It’s relatively common knowledge that the second season of Birdy the Mighty: Decode is better than the first. When I’d finished the first season I found that claim odd because although I echoed the sentiment of many people that it was good but not outstanding, I wondered how the second season could improve on the formula.
sees Birdy fight in a ruined city, bursting through crumbling buildings and trickling water mains with destructive abandon
Boy meets girl, boy ends up cohabiting girl’s body. It certainly feels familiar in the same way that any gender-bending situation is - Kokoro Connect, Ranma ½, Kämpfer et. al. - but here there is the quirk of the girl being an absurdly strong intergalactic investigator on the hunt for dangerous criminals on the “backwater” planet Earth. I thought I knew what to expect from that sort of introduction which perhaps explains why I stopped watching it when it first aired in 2008. It’s fair to say then that my expectations were challenged in the first season, then totally surpassed by the second.
It’s an intractable problem with converting a book to another medium: your outlook of the franchise as a whole is almost entirely dependant upon which media you consume first. It’s perhaps not such an issue with light novels translated into anime given that the two are, structurally and narratively at least, very close. For a novel like Yukikaze though? A novel that is often mentioned in the same breath as Orson Scott Card’s Ender’s Game and George Orwell’s 1984. In this instance I read the first novel - simply Yukikaze - before seeing the 2002, five episode OVA series - Sentou Yousei Yukikaze (Battle Fairy Yukikaze) - and though I obviously can’t say for sure, I’m fairly certain had I seen the latter first, I would be disinclined to read the former.
the book questions humanity in an inhuman war, the OVAs postulate a kind of quiet insurgency by our own machines
Starting this argument with “It’s not that bad, but” is tantamount to starting a conversation with “I’m not racist, but” - the justification invariably ends up contradicting your opening statement. The OVAs are extraordinarily gorgeous, and especially so for their time, it’s no wonder that Gonzo - then at the height of their creative power - twice won awards for it’s visual work on the series. Unfortunately however they take the plot of book, smash it into jagged pieces and disjointedly try and fit them back together in the hope that they make some kind of sense. They don’t. Coming out several years after it, I can’t rule out that the second novel (that I haven’t read), Good Luck Yukikaze, somehow contextualises the direction the series stakes including the wholly original final episode; my gut feeling though is that the OVAs will remain as inscrutable as they’re perhaps intended to be.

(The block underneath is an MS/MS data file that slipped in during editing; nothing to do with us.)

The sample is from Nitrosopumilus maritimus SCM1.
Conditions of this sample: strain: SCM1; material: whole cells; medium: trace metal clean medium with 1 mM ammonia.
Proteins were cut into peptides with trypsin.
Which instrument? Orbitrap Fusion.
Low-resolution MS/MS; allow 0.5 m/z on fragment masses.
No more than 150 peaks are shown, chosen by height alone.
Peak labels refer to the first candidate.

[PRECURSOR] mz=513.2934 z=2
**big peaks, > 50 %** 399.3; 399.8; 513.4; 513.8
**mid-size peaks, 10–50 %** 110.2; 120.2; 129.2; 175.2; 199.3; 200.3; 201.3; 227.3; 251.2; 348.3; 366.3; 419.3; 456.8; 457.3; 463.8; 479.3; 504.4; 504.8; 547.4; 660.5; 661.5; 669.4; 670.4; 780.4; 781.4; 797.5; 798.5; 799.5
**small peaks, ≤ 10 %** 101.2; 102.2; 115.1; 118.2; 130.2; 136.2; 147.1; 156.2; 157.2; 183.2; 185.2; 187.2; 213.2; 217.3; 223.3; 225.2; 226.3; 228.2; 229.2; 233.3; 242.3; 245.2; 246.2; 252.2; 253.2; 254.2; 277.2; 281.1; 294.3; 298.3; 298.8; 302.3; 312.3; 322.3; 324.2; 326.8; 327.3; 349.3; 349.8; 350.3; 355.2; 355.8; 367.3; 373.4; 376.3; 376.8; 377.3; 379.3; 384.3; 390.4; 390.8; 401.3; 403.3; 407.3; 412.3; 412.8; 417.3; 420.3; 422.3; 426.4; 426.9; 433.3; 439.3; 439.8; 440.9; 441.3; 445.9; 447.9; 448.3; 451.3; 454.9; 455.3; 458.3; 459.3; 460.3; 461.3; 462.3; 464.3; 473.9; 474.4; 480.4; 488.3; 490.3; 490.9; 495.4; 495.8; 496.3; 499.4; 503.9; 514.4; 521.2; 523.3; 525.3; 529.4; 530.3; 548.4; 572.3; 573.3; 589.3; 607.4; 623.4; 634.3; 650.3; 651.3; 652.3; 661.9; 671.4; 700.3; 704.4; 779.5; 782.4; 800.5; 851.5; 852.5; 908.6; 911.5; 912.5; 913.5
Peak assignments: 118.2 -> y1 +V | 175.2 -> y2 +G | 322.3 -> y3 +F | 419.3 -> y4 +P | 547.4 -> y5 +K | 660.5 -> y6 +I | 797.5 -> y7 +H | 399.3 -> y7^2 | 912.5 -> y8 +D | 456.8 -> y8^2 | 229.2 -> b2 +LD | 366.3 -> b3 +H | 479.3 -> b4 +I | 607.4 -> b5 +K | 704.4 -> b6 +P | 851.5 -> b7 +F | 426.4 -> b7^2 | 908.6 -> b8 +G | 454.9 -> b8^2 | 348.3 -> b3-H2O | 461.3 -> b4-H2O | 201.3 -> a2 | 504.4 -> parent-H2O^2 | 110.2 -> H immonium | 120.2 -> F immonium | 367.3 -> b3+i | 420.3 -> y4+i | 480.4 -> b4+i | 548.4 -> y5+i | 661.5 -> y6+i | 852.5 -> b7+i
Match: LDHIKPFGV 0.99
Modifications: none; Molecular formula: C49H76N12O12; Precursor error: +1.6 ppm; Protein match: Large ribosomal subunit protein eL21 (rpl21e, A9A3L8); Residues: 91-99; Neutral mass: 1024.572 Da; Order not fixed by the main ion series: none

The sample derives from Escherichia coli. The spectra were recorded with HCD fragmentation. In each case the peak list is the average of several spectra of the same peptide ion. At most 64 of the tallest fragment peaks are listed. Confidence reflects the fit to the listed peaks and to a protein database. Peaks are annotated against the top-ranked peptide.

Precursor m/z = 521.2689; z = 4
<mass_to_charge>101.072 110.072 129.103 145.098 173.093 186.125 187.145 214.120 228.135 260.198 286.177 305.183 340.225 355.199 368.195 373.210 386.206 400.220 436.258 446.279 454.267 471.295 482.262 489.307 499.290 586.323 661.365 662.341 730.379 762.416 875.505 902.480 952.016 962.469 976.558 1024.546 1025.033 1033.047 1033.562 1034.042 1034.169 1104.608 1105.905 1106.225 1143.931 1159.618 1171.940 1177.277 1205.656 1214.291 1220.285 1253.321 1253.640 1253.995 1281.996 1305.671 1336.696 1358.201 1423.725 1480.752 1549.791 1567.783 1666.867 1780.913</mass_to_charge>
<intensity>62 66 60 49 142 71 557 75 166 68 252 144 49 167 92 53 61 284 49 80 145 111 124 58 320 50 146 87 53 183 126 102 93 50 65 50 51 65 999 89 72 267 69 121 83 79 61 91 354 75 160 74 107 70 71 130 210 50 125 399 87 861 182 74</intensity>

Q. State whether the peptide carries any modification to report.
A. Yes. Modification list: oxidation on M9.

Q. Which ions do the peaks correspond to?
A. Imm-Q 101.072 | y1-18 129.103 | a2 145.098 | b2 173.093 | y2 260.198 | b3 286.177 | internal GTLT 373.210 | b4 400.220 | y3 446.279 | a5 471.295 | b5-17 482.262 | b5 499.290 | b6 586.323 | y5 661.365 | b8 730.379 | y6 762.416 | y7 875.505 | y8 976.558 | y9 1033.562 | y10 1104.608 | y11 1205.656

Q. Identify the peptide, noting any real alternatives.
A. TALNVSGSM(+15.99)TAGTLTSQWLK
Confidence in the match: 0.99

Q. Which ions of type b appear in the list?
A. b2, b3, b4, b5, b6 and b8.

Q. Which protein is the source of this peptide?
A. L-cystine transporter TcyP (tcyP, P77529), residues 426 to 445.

The formula is all too familar: alien lands on earth, befriends local youth and romantic hijinks ensue. The opening episodes of Asobi ni iku yo! do nothing to tweak this formula beyond adding cat-ears and a tail to the buxom interplanetary interloper. The recent Ano Natsu de Materu at least kept things clean, here the feline Eris is disrobed and in the protagonist's bed within minutes. Seconds later and the domineering childhood friend arrives (how inconvenient!) and the quiet and traditional Japanese beauty follows shortly afterwards.
Those who, somewhat rightly, switch off after those episodes though would be missing what turns out to be a surprisingly entertaining romp through science fiction of old and a locale less travelled: Okinawa.